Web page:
Samsung, VoiceStream back Microsoft smart phones

Samsung Telecommunications and VoiceStream Wireless are teaming up to develop GPRS- (general packet radio service) compatible mobile phones that will incorporate Microsoft's Stinger software platform for smart phones, the companies announced last week.

GPRS is a packet-switched technology that allows for faster, always-on Internet access over current GSM (Global Service for Mobile Communications) networks. Sometimes referred to as 2.5G, the technology is considered by many to be an interim service before the introduction of even higher-speed 3G (third-generation) wireless networks.

The agreement, for which financial terms were not disclosed, is a multiyear, multiproduct deal that will incorporate Samsung wireless Internet capable handsets with VoiceStream's GSM (global system for mobile communications) US-based network and Microsoft's Stinger platform, the companies said in a joint statement.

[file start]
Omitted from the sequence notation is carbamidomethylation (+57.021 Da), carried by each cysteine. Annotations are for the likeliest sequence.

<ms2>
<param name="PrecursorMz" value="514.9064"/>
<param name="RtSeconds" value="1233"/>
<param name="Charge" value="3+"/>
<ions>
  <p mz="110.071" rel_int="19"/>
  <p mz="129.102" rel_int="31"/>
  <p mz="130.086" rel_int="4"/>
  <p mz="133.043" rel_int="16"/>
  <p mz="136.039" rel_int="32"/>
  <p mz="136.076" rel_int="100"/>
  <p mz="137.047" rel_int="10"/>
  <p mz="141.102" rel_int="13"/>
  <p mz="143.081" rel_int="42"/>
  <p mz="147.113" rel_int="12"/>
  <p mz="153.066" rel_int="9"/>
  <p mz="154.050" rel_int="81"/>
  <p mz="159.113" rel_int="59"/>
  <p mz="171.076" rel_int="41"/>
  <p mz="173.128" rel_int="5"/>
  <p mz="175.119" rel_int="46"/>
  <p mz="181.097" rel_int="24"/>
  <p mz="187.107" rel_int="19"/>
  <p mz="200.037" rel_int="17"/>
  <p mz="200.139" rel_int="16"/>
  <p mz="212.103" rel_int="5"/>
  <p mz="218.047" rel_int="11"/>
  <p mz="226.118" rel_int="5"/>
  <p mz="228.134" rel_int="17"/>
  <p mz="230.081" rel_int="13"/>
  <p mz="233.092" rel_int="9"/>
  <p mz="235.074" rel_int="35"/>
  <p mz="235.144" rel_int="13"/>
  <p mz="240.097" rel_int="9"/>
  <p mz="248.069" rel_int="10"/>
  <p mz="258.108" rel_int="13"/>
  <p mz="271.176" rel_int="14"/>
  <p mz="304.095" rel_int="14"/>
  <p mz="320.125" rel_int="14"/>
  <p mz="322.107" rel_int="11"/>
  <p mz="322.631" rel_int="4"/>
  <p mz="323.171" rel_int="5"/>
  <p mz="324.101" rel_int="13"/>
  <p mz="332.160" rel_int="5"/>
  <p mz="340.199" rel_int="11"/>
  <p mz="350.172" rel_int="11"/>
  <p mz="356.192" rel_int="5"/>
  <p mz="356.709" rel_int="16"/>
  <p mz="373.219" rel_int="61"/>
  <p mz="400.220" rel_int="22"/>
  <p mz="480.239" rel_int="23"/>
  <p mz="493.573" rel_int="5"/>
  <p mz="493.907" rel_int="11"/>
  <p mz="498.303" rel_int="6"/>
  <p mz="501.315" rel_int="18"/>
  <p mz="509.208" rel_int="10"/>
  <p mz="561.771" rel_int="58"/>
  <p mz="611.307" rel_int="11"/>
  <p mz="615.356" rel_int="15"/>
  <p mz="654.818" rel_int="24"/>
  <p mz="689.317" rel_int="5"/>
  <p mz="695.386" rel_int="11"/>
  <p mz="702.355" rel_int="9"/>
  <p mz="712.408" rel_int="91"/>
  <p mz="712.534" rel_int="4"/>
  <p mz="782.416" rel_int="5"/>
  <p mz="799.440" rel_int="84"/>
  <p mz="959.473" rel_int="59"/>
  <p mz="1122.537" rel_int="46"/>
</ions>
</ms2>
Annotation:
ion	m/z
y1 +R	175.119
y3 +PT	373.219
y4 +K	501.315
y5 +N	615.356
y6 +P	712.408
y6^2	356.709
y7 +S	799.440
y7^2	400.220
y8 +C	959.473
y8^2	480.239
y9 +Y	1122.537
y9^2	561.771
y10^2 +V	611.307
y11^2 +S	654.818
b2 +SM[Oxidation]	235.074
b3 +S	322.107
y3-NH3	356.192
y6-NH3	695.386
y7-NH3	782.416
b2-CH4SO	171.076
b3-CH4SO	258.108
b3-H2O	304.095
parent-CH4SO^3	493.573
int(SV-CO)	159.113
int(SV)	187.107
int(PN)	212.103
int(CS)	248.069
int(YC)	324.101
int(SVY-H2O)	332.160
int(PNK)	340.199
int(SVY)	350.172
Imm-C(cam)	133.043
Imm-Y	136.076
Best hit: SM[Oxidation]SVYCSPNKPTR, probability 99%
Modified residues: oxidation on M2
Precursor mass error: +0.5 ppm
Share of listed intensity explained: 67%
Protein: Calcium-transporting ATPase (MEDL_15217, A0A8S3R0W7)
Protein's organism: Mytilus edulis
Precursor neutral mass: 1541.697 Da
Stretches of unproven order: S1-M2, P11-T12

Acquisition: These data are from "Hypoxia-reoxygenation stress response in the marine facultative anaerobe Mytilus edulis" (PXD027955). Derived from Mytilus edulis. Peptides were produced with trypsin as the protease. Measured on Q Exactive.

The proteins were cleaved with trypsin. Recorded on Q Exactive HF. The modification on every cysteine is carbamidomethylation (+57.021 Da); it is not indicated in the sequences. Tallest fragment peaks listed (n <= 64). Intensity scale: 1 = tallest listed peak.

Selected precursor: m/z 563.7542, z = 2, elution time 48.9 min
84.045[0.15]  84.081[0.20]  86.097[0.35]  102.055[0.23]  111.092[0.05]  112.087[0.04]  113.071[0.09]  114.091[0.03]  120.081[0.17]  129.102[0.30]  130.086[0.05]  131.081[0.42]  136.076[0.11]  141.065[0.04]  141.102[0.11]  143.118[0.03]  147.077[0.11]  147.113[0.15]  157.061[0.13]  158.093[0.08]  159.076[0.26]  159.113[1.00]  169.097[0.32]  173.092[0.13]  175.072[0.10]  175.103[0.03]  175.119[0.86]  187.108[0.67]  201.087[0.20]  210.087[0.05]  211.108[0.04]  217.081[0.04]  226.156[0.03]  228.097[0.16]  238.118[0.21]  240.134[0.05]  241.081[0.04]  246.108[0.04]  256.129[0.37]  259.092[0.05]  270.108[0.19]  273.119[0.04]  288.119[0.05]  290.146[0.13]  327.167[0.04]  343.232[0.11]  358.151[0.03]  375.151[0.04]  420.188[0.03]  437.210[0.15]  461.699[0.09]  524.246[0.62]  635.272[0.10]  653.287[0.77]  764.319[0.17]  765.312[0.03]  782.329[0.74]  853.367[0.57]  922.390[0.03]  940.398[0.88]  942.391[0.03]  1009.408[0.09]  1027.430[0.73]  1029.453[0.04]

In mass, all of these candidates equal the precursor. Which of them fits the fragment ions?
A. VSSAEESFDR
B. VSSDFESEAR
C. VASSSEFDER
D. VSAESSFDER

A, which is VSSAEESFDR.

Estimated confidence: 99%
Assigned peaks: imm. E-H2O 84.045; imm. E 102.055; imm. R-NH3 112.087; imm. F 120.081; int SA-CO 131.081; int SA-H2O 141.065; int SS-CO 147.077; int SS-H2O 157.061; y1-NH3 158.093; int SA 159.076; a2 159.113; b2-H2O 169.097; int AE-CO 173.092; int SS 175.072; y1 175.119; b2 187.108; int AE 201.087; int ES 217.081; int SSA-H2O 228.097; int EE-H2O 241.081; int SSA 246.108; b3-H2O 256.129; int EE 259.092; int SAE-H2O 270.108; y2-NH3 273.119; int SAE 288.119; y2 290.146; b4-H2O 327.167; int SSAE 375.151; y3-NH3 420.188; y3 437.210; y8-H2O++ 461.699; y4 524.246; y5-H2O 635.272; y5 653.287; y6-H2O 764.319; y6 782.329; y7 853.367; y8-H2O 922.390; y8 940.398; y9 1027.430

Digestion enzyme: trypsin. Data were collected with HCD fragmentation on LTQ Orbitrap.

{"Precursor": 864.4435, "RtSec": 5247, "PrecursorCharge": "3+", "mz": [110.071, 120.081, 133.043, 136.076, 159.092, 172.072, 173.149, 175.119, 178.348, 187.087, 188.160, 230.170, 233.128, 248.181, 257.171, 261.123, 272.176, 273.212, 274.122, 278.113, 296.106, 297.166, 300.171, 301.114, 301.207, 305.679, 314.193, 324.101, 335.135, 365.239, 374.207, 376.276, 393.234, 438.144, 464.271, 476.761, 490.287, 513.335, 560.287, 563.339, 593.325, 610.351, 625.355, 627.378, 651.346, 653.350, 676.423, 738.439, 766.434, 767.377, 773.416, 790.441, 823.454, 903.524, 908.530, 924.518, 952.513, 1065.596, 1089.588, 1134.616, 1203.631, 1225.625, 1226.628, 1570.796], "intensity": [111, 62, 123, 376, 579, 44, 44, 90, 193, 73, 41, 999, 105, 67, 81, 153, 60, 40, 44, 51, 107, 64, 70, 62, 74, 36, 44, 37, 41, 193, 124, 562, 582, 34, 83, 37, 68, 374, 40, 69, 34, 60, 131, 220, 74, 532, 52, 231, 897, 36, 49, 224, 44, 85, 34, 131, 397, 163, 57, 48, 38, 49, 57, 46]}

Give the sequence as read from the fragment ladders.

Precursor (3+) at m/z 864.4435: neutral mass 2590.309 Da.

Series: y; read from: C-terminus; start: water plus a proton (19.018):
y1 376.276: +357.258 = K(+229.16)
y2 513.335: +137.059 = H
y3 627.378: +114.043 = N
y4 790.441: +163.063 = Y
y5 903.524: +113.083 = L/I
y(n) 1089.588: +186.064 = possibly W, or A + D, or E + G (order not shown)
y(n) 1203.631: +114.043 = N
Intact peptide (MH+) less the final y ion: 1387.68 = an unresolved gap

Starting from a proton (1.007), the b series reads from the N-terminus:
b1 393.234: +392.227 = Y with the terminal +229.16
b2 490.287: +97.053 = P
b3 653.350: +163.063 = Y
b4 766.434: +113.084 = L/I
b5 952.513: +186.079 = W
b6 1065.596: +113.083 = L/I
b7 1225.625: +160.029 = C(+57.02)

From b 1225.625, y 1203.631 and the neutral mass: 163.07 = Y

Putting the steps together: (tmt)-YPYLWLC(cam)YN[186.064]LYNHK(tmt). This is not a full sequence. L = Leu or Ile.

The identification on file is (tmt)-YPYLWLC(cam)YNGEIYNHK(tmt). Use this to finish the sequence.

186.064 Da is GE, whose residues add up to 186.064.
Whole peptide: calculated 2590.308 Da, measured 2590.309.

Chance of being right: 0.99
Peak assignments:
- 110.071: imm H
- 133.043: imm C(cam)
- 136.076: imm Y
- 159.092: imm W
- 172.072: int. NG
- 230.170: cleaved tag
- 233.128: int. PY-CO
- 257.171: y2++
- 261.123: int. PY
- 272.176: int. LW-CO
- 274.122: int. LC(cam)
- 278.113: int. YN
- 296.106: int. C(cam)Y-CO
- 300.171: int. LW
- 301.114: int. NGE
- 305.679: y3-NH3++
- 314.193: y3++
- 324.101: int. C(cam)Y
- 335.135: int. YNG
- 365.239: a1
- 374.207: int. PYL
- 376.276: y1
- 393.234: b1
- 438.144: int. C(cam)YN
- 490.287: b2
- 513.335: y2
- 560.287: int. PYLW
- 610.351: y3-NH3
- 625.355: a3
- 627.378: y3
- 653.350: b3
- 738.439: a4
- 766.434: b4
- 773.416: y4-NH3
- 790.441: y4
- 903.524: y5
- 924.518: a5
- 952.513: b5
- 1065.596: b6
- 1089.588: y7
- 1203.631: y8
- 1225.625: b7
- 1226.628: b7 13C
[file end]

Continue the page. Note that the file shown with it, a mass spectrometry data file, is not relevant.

Microsoft's Stinger provides handset makers with software and specifications for building Internet-enabled smart phones, in a similar way that Pocket PC provided an outline for building PDAs (personal digital assistants). The company competes in this area with Symbian, which makes the EPOC operating system, and Palm, which is also pushing its handheld computer platform for use in phones.

The first products to be produced by Microsoft, Samsung and Voice-Stream will incorporate WAP (Wireless Application Protocol), a technology that allows a limited amout of Web content to be accessed on portable devices.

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